Save the original Elmdon Terminal Building at Birmingham Airport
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The original Elmdon airport building was opened in 1939 prior to the outbreak of WW2 during which it became RAF Elmdon, and had an important role in the war effort. Following the opening of the new terminal, Elmdon finally closed it's doors to the flying passengers in 1984. It was subsequently transformed into offices and used until a few weeks ago used for private flights.
In 1998 The building was the centrepiece in the airport's G8 Summit operations and former US president Bill Clinton was extremely impressed with it.
Concorde was also parked near the old terminal during it's farewell tour in 2003.
Private flights from the building have attracted the richest and most famous people in the world including royalty. Customers have always commented on the building saying how iconic and unique it is, although adding that it needs painting and new toilet facilities! Not a great first impression of the region!
Many midlanders recall flying from the terminal, eating at the skyways restaurant, standing on the balcony watching the flights come and go. This was aviation in it's infancy. The plans for the building have no mention of security facilities, just a dedicated caretakers flat on the upper floors! The dedicated facebook group "Elmdon Aerodrome, Birmingham Airport" is full of old photographs and stories.
Over recent years there has been a rapid decline in tenants occupying the building, such as the police air operations, air traffic control, private jet companies, and cargo agents to just a handful.
Sadly and rather unfortunately the building is far from the airports priority list and as a result has suffered physically and cosmetically due to near-zero maintainance over the years. The facade is crumbling, the windows are dangerous, the whole place has been stuck in a time warp. The concrete blocks that have been abandoned on the road say it all. Can you imagine this scale of neglect on the main terminal??
Despite popular belief IT IS NOT A LISTED BUILDING, and never has been. It is no secret that the building is a headache for the airport from maintenance to security to it's location in the middle of prime development land.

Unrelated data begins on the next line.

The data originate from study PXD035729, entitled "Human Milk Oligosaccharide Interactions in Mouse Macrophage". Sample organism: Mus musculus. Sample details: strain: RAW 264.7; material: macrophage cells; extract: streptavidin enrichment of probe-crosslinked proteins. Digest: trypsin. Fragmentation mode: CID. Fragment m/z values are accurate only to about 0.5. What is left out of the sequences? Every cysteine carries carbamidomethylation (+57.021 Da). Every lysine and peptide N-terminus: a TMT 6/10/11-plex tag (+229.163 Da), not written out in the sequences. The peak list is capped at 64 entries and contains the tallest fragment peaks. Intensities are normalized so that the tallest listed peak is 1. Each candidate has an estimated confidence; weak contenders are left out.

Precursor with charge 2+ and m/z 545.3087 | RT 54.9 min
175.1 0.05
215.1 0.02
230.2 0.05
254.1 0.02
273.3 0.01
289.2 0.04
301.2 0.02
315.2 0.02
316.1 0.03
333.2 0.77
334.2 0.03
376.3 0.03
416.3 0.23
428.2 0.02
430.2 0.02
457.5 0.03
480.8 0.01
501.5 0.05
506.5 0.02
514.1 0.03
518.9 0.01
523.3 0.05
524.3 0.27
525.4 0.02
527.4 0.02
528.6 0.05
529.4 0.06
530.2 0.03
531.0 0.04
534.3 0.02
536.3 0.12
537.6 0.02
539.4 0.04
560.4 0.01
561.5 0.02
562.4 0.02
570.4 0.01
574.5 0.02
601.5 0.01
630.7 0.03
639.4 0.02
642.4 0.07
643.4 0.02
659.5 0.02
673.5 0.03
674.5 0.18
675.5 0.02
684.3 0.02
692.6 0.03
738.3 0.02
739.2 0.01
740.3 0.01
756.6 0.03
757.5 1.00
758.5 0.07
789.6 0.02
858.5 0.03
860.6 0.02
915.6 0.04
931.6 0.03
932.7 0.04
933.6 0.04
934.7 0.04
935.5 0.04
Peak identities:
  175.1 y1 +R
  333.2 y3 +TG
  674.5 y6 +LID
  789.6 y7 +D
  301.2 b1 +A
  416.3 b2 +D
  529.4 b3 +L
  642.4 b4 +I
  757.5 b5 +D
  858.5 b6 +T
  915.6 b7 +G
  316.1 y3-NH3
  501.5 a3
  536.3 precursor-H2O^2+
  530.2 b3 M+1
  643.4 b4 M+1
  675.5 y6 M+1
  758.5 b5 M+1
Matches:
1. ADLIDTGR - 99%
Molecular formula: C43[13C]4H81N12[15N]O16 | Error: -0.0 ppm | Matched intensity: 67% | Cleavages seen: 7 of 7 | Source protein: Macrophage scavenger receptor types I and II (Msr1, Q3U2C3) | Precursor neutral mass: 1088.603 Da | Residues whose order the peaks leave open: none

In February this year there was a major structural survey taking place, which I was told by those conducting it themselves "it doesn't look good".
A month later during heavy snow a boiler (conveniently) froze and burst on the top floor (despite being told a week earlier that there was no water in there). This has caused intense flooding and damage as ceiling tiles collapsed etc. The few remaining tenants were kicked out overnight (and remain homeless 5 weeks later thanks to the extremely proactive property department!).
The building has been padlocked since and not one dehumidifier has entered the building which says a lot for the airports long term plans.
We call upon the airport to release the building to a preservation group, such as The national trust, Historic England etc, or another organisation who specialise in historic buildings who can restore it to it's former glory and protect the heritage of the airport for ever.
It would make the perfect aviation heritage centre, hosting exhibits, displays etc, along with a great restaurant, cafe, conference facility, aviation shop, even a few niche hotel rooms on the higher floors. Imagine private dining in the old ATC tower with unique views, getting married there even! Aircraft enthusiasts would be in heaven with the views of the airfield. School children would also love visiting it. It will cost a lot to restore but it will eventually begin to pay for itself.
We are not trouble makers and do not want to get in the way of airport development or operations. We acknowledge the building is a headache for the airport but at the same time we believe we can not let such a unique and historic building rot until the bulldozers are moved in.
We are a group of airport staff past and present, air crew, aircraft enthusiasts, locals, and people who appreciate the rich and diverse history and heritage of Elmdon over the last 80 years.
SAVE OUR HERITAGE!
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